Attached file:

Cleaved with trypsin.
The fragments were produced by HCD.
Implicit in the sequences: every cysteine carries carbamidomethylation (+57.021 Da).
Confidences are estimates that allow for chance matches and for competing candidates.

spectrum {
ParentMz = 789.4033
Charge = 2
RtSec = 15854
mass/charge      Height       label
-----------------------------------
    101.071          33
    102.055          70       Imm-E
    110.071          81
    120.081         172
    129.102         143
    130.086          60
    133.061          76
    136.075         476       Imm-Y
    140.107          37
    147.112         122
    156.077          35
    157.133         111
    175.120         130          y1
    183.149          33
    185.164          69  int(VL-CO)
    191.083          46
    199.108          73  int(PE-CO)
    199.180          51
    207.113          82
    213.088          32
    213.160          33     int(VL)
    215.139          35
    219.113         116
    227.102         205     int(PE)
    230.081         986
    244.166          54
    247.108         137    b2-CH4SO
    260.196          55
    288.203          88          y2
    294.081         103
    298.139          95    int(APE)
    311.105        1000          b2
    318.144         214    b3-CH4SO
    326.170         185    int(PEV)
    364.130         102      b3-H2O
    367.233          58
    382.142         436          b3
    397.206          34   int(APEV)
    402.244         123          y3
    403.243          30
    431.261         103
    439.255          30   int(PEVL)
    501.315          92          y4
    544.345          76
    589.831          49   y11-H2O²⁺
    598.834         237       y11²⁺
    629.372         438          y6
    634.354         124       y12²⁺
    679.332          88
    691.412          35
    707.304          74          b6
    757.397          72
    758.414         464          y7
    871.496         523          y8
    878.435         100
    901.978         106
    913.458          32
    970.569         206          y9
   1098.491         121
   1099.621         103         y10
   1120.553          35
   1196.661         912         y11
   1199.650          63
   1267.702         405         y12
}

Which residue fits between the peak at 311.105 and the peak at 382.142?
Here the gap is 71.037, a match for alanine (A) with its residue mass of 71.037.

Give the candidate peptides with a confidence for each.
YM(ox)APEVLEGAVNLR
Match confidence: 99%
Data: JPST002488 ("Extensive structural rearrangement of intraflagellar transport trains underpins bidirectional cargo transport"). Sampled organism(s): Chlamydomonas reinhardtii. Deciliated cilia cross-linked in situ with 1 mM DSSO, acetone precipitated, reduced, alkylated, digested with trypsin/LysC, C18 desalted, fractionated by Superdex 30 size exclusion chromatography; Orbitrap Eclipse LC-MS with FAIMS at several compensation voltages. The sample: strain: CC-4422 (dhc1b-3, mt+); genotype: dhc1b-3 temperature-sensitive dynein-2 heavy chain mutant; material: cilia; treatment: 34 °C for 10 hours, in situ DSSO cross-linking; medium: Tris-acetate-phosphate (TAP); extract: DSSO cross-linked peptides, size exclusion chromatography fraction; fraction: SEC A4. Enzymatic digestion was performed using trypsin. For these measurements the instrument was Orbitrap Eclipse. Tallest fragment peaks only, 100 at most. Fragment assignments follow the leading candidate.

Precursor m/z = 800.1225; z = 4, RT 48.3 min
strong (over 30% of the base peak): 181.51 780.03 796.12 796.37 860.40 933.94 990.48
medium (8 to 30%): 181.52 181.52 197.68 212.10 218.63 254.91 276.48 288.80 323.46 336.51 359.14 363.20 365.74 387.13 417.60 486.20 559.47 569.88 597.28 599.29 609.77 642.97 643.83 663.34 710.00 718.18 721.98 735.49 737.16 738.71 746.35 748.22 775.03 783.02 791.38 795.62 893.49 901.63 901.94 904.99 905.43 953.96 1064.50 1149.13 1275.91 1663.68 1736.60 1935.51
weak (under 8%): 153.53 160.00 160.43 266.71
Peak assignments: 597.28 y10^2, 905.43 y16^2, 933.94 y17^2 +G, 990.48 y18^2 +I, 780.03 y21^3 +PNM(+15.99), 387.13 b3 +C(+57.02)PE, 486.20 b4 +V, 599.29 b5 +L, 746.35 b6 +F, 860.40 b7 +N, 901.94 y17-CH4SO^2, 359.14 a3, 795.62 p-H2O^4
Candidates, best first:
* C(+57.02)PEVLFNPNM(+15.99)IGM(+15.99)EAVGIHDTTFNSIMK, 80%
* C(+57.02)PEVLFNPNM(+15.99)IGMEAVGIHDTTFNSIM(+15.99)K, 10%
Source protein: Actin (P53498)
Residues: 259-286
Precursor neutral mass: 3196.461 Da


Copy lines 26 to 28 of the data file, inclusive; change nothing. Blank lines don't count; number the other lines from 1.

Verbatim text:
    191.083          46
    199.108          73  int(PE-CO)
    199.180          51